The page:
Justice Dept. Says Delrahim Won’t Step Aside on AT&T-Time Warner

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By Liz Crampton

The Justice Department’s antitrust chief doesn’t need to recuse himself from reviewing the proposed AT&T Inc. and Time Warner Inc. merger due to past comments, the department’s ethics office concluded.

Sen. Elizabeth Warren (D-Mass.) said Assistant Attorney General for the Antitrust Division Makan Delrahim should step aside because he said in a 2016 interview that the merger didn’t appear to pose a “major antitrust problem” as it doesn’t involve direct competitors. Delrahim’s comments, made in a Canadian TV interview prior to his nomination, “implies an underappreciation of the impact of a merger of that size on the media market,” Warren wrote in an Oct. 12 letter to the Justice Department.

“The Department’s career ethics officials have reviewed the full interview and advised that there is no legal obligation requiring recusal under the ethics laws or rules,” Assistant Attorney General Stephen Boyd wrote in a Nov. 6 letter to Warren obtained by Bloomberg Law. Recusals made by top officials at the antitrust agencies are typically made when a merger up for review or a conduct investigation involves a former client.

The Justice Department’s response to Warren comes amid reports the department has discovered potential competitive issues with the merger and floated requiring the companies to divest either DirectTV, the satellite provider, or Turner Broadcasting, which includes CNN, TNT and TBS, according to Bloomberg News.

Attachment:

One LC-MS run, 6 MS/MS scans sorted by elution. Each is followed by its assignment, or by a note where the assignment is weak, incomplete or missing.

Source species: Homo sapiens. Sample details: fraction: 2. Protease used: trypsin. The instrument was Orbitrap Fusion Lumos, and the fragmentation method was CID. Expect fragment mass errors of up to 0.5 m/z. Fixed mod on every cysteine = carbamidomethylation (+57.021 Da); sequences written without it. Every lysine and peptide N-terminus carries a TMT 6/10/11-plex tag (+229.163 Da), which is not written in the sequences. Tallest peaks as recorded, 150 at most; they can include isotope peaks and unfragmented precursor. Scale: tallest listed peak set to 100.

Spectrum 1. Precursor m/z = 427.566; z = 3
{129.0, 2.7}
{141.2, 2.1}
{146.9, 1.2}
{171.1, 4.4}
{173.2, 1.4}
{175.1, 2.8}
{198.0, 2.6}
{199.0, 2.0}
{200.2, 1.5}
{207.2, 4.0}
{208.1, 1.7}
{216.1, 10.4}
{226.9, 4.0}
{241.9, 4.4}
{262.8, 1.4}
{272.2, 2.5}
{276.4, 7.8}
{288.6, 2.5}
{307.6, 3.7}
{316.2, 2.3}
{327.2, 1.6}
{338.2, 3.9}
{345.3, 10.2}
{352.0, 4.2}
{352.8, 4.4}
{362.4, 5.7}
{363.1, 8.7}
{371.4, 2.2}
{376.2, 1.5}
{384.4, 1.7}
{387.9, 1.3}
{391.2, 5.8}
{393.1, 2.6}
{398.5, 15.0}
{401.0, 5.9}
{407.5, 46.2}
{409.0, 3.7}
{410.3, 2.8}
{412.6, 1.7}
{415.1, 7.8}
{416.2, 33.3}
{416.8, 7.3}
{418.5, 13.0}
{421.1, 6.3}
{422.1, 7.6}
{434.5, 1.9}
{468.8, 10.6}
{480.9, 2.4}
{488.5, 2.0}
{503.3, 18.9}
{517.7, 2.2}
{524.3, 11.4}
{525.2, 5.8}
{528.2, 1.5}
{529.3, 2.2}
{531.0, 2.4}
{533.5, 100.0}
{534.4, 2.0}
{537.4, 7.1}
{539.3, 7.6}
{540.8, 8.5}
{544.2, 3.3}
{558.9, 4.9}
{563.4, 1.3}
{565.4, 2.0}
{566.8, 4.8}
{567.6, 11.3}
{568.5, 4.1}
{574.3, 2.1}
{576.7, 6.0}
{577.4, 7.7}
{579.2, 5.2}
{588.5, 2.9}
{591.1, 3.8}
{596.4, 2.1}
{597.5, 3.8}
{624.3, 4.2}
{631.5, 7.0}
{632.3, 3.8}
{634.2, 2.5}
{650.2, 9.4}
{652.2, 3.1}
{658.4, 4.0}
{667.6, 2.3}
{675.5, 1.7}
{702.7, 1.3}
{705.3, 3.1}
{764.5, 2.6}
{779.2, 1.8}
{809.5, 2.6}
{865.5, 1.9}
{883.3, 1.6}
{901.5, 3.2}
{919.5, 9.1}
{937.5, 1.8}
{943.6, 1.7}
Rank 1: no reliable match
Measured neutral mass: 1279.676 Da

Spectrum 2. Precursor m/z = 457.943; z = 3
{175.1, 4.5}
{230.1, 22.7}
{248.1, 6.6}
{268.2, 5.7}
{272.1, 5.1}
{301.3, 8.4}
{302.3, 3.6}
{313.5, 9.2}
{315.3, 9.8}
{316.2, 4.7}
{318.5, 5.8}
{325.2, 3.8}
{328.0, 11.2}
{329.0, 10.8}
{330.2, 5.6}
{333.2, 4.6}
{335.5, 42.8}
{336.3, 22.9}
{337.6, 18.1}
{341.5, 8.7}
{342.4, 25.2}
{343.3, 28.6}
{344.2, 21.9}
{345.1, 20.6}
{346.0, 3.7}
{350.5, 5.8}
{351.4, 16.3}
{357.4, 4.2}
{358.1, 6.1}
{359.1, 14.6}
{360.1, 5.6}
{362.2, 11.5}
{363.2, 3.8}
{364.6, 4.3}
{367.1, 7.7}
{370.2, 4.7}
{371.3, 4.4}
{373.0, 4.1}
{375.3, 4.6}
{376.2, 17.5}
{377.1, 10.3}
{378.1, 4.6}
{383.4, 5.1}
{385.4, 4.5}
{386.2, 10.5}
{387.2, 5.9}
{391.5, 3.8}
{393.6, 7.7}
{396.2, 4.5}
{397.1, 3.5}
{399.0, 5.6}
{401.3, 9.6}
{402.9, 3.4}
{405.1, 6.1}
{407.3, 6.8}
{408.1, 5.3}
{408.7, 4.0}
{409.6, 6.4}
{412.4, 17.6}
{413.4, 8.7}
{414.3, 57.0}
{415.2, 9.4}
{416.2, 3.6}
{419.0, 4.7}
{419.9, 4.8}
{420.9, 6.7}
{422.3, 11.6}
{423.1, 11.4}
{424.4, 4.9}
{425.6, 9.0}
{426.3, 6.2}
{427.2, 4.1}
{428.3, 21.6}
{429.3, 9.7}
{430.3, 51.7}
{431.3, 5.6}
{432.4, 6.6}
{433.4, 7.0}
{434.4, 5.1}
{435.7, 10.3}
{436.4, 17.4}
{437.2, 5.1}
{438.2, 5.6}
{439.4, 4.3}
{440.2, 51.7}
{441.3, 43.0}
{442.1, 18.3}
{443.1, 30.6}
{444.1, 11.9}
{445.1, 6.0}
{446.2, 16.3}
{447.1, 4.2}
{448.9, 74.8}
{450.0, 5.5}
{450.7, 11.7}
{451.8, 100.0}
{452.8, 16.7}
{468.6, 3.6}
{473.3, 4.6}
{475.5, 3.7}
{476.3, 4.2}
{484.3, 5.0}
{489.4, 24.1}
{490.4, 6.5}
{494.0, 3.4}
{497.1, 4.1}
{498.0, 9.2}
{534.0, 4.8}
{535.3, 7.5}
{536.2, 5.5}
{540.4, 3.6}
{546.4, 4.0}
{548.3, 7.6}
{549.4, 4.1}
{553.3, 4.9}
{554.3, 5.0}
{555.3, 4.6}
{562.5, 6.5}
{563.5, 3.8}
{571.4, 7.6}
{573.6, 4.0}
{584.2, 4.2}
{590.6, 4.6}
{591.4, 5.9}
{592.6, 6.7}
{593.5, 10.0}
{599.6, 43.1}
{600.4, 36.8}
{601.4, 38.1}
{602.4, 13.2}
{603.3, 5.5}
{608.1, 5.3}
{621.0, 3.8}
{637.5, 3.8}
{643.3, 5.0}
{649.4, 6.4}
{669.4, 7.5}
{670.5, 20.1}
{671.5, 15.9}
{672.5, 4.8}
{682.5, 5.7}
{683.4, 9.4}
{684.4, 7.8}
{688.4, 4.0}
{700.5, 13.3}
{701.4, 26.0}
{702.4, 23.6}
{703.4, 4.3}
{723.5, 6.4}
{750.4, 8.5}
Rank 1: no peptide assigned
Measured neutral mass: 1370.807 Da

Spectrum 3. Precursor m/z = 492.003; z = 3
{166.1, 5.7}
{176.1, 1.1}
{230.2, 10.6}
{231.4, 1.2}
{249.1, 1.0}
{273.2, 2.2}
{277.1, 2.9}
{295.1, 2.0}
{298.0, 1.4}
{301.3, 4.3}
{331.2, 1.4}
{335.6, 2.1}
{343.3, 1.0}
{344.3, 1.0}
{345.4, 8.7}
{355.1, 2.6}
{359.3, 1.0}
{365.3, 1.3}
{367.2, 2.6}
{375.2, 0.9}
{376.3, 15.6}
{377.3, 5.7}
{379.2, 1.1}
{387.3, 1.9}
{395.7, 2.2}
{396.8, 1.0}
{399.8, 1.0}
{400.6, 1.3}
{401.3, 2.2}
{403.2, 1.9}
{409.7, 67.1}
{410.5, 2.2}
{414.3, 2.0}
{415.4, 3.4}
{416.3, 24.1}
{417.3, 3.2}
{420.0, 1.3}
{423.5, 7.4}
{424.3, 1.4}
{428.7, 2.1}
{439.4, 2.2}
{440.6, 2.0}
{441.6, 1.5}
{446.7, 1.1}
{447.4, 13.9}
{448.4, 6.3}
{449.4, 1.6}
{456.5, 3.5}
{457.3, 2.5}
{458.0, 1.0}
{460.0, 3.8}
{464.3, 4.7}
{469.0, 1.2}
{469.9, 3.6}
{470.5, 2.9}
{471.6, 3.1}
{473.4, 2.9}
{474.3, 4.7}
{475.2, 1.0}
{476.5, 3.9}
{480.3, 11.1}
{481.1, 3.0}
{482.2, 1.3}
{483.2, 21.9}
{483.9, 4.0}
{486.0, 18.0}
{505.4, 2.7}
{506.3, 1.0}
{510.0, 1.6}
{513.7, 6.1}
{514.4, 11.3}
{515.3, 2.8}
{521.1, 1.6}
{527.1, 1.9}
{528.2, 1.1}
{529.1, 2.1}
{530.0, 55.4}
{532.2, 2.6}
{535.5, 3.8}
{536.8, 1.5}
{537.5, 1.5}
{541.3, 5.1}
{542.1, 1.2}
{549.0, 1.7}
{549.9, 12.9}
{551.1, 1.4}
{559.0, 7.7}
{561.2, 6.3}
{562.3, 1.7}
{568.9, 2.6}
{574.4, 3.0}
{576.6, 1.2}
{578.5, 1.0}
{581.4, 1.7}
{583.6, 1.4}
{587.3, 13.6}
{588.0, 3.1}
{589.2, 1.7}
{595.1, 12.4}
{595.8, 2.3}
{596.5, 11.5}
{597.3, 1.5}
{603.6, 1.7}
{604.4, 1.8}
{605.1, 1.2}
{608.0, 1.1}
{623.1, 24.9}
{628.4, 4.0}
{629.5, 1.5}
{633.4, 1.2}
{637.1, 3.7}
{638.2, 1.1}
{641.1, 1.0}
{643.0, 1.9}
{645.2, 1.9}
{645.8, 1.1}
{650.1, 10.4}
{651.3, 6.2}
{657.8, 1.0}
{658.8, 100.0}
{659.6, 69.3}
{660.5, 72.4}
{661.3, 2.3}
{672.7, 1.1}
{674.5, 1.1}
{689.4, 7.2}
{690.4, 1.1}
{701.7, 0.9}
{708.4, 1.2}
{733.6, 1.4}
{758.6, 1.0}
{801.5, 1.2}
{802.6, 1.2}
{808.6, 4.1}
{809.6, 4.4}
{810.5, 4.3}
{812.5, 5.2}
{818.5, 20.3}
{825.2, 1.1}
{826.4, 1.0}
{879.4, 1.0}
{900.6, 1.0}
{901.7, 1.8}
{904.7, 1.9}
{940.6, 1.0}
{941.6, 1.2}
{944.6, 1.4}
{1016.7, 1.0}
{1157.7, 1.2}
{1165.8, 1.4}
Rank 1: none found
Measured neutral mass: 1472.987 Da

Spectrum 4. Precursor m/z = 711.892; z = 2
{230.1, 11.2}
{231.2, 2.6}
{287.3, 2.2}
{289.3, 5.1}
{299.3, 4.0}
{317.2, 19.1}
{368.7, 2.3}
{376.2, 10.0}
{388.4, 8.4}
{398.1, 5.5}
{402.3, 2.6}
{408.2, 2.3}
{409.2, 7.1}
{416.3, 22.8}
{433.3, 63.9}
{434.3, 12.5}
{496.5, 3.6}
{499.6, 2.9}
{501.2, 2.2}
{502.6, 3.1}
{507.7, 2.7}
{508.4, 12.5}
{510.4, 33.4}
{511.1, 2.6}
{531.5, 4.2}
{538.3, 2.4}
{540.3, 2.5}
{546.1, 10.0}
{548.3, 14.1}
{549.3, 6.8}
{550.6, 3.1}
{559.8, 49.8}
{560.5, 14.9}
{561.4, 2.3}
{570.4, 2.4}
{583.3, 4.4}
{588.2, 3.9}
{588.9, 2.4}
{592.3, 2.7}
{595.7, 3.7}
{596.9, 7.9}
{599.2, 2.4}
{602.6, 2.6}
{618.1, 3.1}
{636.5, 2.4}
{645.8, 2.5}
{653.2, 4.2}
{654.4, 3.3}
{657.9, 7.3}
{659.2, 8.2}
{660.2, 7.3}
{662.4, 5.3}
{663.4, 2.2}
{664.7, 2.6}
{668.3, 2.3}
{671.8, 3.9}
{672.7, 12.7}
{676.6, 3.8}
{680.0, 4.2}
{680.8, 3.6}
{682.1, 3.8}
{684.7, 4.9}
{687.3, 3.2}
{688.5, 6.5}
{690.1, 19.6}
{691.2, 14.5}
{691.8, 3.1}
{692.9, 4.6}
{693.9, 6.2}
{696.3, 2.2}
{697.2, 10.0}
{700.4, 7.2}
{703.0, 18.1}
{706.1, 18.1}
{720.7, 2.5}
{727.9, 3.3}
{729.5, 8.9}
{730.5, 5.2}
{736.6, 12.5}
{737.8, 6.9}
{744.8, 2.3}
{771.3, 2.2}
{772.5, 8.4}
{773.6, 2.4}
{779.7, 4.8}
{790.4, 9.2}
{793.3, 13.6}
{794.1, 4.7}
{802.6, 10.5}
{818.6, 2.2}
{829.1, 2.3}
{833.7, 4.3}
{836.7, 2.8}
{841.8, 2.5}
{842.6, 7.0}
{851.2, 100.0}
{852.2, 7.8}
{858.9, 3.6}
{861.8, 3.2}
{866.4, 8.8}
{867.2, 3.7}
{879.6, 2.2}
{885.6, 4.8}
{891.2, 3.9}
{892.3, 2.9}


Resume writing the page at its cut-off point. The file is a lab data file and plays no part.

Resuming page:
Potentially requiring the sale of CNN raised renewed concerns about the role the White House might be playing in the merger investigation. President Donald Trump has been outspoken about what he sees as unfair coverage from CNN and threatened to block the deal before taking office.

In the letter, the Justice Department detailed the “full context” of Delrahim’s October 2016 interview, held after the deal was announced. At the time, Delrahim said “the review would be based on the law and the facts, and that, ‘if the Division determined the transaction met the legal standard for a challenge under the antitrust laws, it ‘will bring a lawsuit.’ ”

“AAG Delrahim specifically clarified that ‘that’s not to say that there aren’t going to be some concerns and antitrust issues of one distributor owning various content, and it might somehow impact other distributors,’ ” it said.

To contact the reporter on this story: Liz Crampton in Washington at lcrampton@bna.com

To contact the editor responsible for this story: Fawn Johnson at fjohnson@bna.com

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